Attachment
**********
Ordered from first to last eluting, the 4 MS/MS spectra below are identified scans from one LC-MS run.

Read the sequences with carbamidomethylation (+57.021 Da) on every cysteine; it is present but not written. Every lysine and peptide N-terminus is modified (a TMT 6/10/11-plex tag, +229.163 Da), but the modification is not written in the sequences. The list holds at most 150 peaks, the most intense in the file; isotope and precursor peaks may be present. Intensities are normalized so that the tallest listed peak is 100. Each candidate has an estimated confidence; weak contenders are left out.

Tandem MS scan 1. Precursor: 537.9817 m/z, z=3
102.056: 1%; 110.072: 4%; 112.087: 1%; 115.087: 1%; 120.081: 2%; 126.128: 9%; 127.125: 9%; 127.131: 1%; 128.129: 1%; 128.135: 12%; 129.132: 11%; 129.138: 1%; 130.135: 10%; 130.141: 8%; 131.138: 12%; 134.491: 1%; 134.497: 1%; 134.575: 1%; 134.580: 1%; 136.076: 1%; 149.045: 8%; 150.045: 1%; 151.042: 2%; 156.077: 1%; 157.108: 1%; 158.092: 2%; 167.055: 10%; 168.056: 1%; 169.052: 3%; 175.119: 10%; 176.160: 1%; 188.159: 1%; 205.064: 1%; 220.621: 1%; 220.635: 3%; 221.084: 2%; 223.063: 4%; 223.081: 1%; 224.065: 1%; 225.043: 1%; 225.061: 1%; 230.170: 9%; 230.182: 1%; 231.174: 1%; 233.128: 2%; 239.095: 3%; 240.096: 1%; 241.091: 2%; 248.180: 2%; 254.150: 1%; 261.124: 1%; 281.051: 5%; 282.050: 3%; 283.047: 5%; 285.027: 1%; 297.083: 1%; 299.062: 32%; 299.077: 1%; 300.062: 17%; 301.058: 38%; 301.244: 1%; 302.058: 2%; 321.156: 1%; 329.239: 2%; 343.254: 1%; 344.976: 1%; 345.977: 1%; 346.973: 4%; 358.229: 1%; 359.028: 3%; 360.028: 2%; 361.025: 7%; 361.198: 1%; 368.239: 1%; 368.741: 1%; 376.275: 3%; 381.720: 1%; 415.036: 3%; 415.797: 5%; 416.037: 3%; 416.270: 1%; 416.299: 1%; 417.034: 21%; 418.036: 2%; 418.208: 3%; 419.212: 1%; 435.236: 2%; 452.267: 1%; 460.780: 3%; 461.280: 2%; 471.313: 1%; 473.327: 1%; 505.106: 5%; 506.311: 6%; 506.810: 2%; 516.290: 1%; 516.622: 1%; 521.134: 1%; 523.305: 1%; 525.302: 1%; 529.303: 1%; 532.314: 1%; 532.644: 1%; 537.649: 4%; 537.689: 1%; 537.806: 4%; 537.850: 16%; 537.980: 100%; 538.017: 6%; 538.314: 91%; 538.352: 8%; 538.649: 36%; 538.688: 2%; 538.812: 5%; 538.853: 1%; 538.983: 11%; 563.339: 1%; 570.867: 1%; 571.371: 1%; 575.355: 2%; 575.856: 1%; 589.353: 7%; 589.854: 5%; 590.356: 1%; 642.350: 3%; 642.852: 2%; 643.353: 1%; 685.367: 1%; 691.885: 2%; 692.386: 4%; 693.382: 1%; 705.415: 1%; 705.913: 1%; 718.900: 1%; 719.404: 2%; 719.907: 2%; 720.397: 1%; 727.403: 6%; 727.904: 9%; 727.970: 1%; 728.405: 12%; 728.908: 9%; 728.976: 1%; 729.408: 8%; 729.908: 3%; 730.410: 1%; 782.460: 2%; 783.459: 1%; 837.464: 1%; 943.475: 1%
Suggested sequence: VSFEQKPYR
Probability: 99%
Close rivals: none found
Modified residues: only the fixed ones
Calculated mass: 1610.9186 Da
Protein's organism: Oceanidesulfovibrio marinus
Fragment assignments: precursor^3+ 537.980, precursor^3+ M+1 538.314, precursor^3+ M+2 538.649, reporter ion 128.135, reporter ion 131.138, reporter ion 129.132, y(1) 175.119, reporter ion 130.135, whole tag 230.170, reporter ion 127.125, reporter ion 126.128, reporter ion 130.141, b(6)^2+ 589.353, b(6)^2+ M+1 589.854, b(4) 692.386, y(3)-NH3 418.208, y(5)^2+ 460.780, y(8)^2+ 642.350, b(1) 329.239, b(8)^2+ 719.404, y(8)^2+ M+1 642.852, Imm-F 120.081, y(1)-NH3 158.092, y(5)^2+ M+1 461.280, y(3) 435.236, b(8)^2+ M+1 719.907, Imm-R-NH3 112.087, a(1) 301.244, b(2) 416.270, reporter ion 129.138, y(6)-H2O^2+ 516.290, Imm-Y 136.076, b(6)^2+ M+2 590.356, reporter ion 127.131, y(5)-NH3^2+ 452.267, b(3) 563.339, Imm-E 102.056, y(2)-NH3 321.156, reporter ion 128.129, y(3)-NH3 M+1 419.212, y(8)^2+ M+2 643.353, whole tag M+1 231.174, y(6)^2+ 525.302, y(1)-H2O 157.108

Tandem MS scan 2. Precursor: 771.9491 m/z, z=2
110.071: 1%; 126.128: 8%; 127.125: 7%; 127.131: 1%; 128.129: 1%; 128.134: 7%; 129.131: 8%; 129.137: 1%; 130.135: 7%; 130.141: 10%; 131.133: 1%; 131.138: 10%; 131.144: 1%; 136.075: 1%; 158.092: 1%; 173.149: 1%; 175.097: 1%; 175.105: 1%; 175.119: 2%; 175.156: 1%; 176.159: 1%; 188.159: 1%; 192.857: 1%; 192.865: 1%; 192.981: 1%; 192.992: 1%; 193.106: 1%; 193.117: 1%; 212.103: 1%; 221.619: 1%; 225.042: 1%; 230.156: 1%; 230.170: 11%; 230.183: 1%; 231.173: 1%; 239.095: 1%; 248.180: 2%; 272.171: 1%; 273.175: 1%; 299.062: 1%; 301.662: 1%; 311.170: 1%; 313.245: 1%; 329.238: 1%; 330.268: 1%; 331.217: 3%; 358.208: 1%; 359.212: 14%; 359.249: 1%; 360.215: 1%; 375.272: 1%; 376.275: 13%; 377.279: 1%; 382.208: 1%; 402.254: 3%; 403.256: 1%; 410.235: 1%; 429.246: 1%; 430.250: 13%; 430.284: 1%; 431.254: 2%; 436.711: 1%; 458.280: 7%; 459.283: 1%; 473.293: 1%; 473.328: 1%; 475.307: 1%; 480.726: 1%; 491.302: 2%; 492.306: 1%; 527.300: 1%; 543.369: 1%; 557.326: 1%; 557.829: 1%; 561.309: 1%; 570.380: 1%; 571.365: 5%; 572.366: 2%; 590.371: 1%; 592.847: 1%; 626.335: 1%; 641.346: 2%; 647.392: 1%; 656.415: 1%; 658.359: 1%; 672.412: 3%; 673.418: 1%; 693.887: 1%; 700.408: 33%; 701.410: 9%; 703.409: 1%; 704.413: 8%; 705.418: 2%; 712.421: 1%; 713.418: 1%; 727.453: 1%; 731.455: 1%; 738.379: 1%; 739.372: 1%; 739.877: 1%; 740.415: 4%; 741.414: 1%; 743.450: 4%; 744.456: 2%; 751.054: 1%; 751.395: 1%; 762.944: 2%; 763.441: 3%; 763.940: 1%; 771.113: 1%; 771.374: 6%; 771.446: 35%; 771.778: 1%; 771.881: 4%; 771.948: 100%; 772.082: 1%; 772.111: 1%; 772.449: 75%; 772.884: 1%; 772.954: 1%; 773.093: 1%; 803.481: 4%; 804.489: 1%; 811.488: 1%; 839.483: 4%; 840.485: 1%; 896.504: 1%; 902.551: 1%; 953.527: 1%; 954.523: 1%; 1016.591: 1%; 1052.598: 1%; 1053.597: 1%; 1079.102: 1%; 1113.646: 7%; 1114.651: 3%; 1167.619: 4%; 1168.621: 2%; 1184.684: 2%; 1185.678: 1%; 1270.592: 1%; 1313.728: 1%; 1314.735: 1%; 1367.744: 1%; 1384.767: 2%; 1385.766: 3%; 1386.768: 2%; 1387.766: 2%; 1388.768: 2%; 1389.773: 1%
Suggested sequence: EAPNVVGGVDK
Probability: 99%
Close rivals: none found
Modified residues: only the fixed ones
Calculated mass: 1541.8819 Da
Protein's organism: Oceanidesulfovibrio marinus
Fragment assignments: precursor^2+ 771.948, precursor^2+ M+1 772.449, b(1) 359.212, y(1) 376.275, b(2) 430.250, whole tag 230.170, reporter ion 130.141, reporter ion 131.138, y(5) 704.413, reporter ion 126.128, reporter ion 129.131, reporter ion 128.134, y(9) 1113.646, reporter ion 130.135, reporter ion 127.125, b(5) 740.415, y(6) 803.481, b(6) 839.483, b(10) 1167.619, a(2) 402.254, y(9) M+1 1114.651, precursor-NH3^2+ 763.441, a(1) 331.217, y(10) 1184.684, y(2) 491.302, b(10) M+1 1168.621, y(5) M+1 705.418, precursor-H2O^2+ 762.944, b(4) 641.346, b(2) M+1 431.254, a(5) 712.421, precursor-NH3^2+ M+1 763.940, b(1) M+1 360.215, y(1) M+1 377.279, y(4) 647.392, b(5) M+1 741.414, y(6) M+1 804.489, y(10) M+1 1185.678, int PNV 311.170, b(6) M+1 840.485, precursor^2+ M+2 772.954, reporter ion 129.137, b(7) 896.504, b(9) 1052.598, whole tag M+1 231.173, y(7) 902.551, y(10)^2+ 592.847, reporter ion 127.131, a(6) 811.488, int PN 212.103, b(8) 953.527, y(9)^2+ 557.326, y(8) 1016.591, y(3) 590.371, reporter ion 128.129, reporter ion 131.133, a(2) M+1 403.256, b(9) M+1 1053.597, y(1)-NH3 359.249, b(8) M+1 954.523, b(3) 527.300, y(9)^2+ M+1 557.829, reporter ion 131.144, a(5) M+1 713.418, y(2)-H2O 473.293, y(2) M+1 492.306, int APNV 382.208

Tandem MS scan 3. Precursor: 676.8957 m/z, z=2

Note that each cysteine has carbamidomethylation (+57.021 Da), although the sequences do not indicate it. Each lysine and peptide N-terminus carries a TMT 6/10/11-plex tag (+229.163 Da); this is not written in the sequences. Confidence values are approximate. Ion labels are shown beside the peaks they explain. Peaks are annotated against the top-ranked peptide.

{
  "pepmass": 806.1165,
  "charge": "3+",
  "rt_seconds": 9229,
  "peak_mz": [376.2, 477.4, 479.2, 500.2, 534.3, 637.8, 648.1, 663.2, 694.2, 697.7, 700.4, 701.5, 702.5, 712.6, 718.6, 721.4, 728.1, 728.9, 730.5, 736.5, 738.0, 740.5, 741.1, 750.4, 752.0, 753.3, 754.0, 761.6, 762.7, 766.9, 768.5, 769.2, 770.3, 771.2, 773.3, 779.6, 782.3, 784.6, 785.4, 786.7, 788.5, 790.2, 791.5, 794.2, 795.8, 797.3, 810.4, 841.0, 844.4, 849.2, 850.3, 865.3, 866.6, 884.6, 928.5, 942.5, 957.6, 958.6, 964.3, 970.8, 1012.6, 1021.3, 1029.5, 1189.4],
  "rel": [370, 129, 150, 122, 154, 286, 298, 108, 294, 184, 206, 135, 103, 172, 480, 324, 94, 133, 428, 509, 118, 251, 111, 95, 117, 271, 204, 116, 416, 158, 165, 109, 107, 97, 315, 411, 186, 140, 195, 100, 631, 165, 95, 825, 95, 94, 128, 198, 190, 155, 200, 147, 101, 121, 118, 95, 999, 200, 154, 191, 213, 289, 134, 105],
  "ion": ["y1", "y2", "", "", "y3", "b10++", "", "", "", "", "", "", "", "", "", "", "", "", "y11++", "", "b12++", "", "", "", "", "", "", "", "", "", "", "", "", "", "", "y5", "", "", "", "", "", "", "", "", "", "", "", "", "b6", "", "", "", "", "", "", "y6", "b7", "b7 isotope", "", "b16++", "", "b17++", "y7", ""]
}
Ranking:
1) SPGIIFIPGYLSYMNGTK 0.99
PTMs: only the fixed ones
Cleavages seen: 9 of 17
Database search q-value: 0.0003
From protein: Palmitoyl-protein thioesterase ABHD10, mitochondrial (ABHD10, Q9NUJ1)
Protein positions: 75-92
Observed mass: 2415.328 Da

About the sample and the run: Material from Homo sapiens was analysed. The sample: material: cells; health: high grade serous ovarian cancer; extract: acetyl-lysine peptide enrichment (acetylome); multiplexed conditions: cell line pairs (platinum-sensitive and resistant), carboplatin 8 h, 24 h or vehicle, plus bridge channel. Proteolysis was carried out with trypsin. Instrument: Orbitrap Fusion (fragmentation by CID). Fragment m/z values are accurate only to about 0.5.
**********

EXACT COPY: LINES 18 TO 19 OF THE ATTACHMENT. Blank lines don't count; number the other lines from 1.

Calculated mass: 1541.8819 Da
Protein's organism: Oceanidesulfovibrio marinus